As he relayed the work order to the crew foreman and clipped the phone back onto his belt, he watched his sister-in-law leave the house and start across the yard toward him. A knot the size of his fist twisted his gut. The moment he'd learned about the tornado and Craig's death, he had rushed back to his hometown to do whatever he could to help Royal recover and to help Paige get through making the funeral arrangements for his brother. Right away it had become apparent that he'd have to keep his interaction with her brief and he knew she had to be confused by the strained encounters. But he hadn't anticipated the effect she still had on him.

The first time he'd laid eyes on her in his senior year of high school, Cole had been fascinated with her. Tall and willowy, she moved like a graceful dancer, and as he watched her walk toward him now, he found himself just as captivated as the day they'd first met. The slight breeze played with her long auburn hair and he couldn't help but wonder how the soft wavy strands would feel as he ran his fingers through them.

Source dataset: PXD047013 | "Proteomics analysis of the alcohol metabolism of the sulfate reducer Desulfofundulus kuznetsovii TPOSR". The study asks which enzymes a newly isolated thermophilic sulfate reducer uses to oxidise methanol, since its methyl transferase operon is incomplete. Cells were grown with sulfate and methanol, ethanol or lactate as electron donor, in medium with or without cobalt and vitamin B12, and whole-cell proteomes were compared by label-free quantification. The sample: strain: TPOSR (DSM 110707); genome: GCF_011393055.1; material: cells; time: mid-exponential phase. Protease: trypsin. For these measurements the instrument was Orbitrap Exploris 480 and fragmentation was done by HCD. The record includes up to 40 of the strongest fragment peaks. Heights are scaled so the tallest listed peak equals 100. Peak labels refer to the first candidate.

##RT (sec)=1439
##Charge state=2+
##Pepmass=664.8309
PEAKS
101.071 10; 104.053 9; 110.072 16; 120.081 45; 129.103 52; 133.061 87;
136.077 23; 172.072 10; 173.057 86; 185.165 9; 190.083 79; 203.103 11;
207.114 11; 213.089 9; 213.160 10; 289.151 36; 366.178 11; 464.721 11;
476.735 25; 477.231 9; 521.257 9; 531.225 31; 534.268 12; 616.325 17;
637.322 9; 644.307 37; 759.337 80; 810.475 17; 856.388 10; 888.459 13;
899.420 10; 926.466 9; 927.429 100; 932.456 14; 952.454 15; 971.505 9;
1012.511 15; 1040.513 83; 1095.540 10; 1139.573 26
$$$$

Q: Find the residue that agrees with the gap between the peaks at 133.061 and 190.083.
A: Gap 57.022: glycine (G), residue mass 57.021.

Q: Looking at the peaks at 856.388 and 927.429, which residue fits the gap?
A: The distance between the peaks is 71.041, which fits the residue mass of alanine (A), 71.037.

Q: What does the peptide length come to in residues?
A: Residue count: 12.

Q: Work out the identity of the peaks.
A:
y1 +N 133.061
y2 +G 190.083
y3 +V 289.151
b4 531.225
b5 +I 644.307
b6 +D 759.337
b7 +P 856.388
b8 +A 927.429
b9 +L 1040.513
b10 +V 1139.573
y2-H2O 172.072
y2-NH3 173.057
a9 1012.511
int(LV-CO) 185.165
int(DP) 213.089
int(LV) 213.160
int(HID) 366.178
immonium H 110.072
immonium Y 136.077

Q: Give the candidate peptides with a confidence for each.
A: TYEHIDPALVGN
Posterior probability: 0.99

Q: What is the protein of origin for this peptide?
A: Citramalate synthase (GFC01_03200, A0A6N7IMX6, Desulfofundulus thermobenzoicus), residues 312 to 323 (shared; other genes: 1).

"I didn't realize you were coming by today, Cole," Paige said, smiling as she walked up to him. She used the name his family called him and it suddenly occurred to him, she was the only family he had left.

Shaking his head to dispel the last traces of his ridiculous introspection, Cole forced himself to concentrate on the reason for his visit to the Double R.

"I've scheduled one of the R&N work crews to start rebuilding your barn and making repairs to the other outbuildings first thing in the morning."

"Have the construction crews you brought with you from Dallas finished all of the work on the other projects first?" she asked. She had been adamant that the repairs the Double R needed could wait until permanent housing for the displaced families who had lost everything during the storm had been taken care of. Her selflessness hadn't surprised him in the least.